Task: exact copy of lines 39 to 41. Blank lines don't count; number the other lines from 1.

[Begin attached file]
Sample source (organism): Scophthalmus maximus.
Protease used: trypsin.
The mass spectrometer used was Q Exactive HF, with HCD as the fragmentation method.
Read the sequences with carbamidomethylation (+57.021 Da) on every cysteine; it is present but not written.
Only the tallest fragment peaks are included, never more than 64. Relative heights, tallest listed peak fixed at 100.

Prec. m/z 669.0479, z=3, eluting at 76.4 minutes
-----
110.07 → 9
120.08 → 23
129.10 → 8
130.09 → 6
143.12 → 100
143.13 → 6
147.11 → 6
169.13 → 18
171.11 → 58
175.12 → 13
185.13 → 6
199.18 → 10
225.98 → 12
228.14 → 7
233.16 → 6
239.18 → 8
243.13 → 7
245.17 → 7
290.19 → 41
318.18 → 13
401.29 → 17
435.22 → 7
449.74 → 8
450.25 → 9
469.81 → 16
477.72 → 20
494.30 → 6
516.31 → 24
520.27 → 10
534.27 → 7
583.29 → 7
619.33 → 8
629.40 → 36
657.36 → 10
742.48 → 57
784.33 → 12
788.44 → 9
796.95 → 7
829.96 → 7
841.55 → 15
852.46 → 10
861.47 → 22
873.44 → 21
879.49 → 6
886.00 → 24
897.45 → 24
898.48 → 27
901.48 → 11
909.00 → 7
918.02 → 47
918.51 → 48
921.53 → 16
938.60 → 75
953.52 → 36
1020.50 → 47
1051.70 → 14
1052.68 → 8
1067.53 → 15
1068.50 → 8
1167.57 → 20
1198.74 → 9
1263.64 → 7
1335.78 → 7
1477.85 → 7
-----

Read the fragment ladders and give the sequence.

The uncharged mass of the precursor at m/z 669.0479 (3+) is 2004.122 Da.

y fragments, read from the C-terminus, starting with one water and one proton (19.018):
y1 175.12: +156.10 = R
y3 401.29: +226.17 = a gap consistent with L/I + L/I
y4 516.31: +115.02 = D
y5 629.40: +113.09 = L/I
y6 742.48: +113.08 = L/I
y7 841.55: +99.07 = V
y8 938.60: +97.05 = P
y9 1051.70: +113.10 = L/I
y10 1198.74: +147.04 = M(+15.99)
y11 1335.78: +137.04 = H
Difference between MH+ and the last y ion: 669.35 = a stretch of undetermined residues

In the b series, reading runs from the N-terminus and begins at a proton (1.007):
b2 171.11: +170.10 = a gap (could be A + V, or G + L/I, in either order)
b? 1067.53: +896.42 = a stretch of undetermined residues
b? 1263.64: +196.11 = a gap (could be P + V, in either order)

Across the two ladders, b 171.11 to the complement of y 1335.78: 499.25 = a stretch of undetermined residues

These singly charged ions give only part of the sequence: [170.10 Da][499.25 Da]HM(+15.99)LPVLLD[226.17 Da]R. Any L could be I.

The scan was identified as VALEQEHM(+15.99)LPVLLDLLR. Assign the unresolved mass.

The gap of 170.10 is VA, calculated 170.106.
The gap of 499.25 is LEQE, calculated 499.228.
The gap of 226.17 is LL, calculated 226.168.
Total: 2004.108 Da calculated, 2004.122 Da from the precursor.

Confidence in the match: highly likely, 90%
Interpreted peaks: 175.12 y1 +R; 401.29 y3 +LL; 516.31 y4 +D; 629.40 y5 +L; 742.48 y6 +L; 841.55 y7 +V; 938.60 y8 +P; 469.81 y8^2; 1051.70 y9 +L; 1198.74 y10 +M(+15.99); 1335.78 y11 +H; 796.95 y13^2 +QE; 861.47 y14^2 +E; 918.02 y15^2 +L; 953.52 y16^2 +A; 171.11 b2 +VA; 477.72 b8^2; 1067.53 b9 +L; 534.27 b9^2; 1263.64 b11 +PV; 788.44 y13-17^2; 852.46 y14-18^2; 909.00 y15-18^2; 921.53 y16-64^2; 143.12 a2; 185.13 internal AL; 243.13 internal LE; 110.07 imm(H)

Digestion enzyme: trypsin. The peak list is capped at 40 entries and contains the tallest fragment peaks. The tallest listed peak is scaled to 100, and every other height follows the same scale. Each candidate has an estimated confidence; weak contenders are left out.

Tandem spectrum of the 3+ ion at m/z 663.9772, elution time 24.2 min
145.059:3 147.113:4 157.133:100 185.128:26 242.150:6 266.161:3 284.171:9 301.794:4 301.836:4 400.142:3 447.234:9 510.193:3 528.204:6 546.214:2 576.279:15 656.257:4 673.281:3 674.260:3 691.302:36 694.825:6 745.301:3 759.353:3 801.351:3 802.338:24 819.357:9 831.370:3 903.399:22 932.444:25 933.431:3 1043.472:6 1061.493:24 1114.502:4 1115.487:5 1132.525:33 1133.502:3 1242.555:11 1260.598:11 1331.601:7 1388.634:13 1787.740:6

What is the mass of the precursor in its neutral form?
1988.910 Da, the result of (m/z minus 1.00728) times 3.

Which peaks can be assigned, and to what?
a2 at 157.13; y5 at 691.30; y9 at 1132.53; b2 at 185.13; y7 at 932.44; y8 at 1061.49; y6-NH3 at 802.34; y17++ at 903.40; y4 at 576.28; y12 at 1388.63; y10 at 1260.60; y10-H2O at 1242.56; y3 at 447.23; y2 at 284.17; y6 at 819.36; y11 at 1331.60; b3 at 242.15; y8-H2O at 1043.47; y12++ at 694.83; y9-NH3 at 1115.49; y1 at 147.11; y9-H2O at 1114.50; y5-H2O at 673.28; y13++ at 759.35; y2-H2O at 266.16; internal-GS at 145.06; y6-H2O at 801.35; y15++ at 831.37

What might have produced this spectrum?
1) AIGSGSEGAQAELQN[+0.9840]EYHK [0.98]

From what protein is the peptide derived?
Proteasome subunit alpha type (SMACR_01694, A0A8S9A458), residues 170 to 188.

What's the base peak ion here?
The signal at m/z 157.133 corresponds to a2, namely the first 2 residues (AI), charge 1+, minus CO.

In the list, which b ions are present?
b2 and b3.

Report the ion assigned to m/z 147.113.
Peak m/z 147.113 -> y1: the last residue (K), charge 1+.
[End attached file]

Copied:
619.33 → 8
629.40 → 36
657.36 → 10